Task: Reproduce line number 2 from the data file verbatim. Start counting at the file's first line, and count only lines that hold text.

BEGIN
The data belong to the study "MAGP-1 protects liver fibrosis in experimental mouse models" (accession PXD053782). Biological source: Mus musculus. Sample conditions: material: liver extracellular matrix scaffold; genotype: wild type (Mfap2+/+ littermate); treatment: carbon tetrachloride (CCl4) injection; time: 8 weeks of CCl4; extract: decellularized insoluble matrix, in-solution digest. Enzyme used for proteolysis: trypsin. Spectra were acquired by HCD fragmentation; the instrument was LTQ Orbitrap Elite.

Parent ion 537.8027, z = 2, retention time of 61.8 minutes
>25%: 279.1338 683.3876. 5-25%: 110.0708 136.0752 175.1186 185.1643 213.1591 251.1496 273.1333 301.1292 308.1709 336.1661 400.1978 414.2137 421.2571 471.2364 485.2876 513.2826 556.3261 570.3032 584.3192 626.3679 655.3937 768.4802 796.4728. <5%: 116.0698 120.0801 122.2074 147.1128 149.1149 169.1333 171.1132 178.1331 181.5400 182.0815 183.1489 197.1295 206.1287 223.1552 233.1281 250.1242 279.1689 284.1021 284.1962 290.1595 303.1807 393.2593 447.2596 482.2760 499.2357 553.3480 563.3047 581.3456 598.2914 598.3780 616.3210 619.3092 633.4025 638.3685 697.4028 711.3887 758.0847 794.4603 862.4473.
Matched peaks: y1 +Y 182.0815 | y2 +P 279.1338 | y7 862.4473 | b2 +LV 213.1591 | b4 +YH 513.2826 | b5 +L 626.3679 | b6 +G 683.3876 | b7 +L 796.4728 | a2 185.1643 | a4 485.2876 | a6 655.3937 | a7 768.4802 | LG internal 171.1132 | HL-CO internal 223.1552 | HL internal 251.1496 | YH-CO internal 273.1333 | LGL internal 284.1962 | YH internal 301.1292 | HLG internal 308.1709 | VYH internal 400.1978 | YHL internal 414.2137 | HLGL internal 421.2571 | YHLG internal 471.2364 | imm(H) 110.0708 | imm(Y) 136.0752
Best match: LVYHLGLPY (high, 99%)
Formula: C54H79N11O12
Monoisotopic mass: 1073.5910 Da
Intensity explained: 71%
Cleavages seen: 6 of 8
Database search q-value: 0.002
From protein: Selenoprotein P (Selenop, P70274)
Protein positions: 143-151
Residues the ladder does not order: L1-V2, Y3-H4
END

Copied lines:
Parent ion 537.8027, z = 2, retention time of 61.8 minutes